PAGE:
A Manual of Abhidhamma

by Nārada Thera | 80,494 words | ISBN-13: 9789380336510

In the Abhidhammattha Sangaha there is a brief exposition of the Law of Dependent Origination, followed by a descriptive account of the Causal Relations that finds no parallel in any other philosophy. Edited in the original Pali Text with English Translation and Explanatory Notes by Narada Maha Thera....

Immoral Consciousness

Akusala Cittāni

§ 17.

  1. Akusalesu pana lobhamūlesu tāva patha me asankhārike aññasamānā terasa cetasikā akusalasādhāranā cattāro c'āti sattarasa lobhaditthīhi saddhim ekunavīsati dhammā sangaham gacchanti.
  2. Tath'eva dutiye asankhārike lobhamānena.
  3. Tatiye tath'eva pītivajjitā lobha-ditthīhī saha atthārasa.
  4. Catutthe tath'eva lobha-mānena.
  5. Pañcame patighasampayutte asankhārike doso issā macchariyam kukkuccañc'āti catūhi saddhim pītivajjitā te eva vīsati dhammā sangayhanti. Issā-macchariya-kukkuccāni pan'ettha paccekam'eva yojetabbāni.
  6. Sasankhārikapañcake' pi tath'eva thīnamiddhena visesetvā yojetabbā.
  7. Chanda-pītivajjitā pana aññasamānā ekādasa akusalasādhāranā cattāro c'ātpannarasa dhammā uddhaccasahagate sampayujjanti.
  8. Vicikicchāsahagatacitte ca adhimokkha virahitā vicikicchā sahagatā tath'eva panna rasadhammā samupalabbhantī' ti sabbathā pi dvādasā-kusala-cittuppādesu paccekam yojiyamānā' pi gananavasena sattadhā'va sangahitā bhavantī'ti .

§ 18.

Ekūnavīsatthārasa - vīsekavīsa vīsati
Dvāvīsa pannarase'ti - sattadhā kusale thitā
Sādhāranā ca cattāro - samānā ca dasā pare.
Cuddasete pavuccanti - sabbākusalayogino.



§ 17.

  1. Now, in immoral consciousness, to begin with, in the first unprompted consciousness[1] nineteen mental states enter into combination - namely, thirteen unmoral concomitants, the four common immoral concomitants, making seventeen, together with attachment and misbelief. (13 + 4 + 2 = 19)
  2. Similarly in the second unprompted consciousness[2] the same seventeen, together with attachment and conceit. (13 + 4 + 2 = 19)
  3. Similarly in the third unprompted consciousness there are eighteen concomitants, together with attachment and misbelief but excluding joy.[3] (12 + 4 + 2 = 18)
  4. Similarly in the fourth (there are eighteen) with attachment and conceit. (12 + 4 + 2 = 18)
  5. In the fifth unprompted consciousness connected with aversion the above twenty concomitants, excluding joy,[4] are combined together with hatred, jealousy, avarice and worry. Of them jealousy, avarice and worry should be combined separately.[5] (12 + 4 + 4 = 20)
  6. In the five types[6] of prompted consciousness the above concomitants should similarly be combined with this difference that sloth and torpor are included. (21; 21; 20; 20; 22).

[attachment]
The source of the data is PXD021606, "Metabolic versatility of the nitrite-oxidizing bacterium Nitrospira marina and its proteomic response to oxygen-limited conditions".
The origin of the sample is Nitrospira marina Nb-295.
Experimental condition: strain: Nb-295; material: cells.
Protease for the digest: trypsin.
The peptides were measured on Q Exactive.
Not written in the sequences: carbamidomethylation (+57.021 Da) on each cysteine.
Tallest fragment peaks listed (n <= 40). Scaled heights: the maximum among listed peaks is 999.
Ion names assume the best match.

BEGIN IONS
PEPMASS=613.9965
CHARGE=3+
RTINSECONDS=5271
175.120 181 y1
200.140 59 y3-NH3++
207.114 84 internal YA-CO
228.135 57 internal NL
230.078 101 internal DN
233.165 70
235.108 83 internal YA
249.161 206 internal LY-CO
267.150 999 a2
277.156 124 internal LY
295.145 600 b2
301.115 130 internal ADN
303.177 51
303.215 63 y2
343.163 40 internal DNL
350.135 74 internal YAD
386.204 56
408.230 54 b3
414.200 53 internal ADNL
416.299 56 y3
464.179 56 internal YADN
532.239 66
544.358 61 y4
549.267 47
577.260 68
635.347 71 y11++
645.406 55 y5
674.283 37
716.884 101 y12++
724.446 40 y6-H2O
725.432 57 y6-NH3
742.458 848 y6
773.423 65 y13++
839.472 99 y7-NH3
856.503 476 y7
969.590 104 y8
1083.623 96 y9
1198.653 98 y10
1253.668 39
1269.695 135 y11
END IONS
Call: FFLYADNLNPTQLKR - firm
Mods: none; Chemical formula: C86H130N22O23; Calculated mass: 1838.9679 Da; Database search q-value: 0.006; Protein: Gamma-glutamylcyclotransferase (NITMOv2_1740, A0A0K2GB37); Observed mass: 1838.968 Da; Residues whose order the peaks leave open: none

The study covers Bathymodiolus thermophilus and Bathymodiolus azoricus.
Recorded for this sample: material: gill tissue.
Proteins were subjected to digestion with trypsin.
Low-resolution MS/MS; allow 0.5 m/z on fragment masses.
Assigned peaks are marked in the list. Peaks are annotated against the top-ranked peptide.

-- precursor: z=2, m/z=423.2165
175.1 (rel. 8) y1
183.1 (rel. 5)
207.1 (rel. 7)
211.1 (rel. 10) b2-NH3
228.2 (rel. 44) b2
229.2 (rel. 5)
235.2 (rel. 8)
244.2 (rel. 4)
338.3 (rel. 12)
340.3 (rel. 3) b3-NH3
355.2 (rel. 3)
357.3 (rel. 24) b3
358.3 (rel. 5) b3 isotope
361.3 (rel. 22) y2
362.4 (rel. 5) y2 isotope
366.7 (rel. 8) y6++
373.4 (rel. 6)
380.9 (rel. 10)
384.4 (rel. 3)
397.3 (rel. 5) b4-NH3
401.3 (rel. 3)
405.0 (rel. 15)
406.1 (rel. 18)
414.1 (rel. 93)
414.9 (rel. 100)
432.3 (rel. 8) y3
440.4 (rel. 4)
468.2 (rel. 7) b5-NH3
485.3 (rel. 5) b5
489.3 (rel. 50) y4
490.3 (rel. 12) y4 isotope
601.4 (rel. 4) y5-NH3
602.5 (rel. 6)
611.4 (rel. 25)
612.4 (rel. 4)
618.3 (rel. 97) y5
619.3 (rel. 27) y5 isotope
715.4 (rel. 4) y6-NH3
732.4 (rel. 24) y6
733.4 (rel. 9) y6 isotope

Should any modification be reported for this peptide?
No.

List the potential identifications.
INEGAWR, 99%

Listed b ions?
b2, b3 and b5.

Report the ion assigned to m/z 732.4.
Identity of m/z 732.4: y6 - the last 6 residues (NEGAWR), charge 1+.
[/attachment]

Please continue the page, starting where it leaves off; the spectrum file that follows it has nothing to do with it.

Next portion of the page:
7. In the type of consciousness connected with restlessness fifteen mental states occur - namely, eleven aññasamānas excluding conation[7] and joy, and the four immoral Universals. (11 + 4 = 15)
  8. In the type of consciousness connected with perplexity fifteen states are similarly obtained together with perplexity, but devoid of decision.[8] (10 + 4 + 1 = 15)

Thus in all the twelve types of immoral consciousness synthesis becomes sevenfold when reckoned according to their different combinations.[9]

§ 18.

Nineteen, eighteen, twenty, twenty-one, twenty, twenty-two, fifteen, - thus they stand in seven ways in the immoral consciousness.

Those fourteen mental states - namely, the four immoral universals, and ten unmorals,[10] are said to be associated with all the immoral types of consciousness.

Footnotes and references:


i.e., Somanassa sakagata ditthigata sampayutta asankhārika citta - Unprompted consciousness, accompanied by pleasure, connected with misbelief.


i.e., the unprompted consciousness not connected with misbelief. Conceit and misbelief do not coexist.


i.e.. the unprompted consciousness accompanied by upekkhā. Joy does not coexist with indifference.


Joy does not coexist with aversion and grief.


Being unfixed mental adjuncts (aniyatayogino). Their objects differ and they arise severally.


They are the four types of prompted consciousness rooted in attachment and the one rooted in aversion. Sloth and torpor are present only in the immoral prompted consciousness.


There is no chanda, the will-to-do, as restlessness is predominant here.


Adhimokkha, the mental factor that dominates in deciding cannot exist in a perplexed mind.


(i) 1st and 2nd asankhārika citta = 19; (ii) 3rd and 4th asankhārika citta = 18; (iii) 5th asankhārika citta = 20; (iv) 1st and 2nd sasanhhārika citta = 21; (v) 3rd and 4th sasankhārika citta = 20; (vi) 5th sasankhārika citta = 22; (vii) moha citta = 15. Thus they divide themselves into seven classes according to numbering.


i.e., excluding chanda, pīti, and adhimokha from the 13 aññasamānas.

Help me keep this site Ad-Free

For over a decade, this site has never bothered you with ads. I want to keep it that way. But I humbly request your help to keep doing what I do best: provide the world with unbiased truth, wisdom and knowledge.

Let's make the world a better place together!

Like what you read? Consider supporting this website: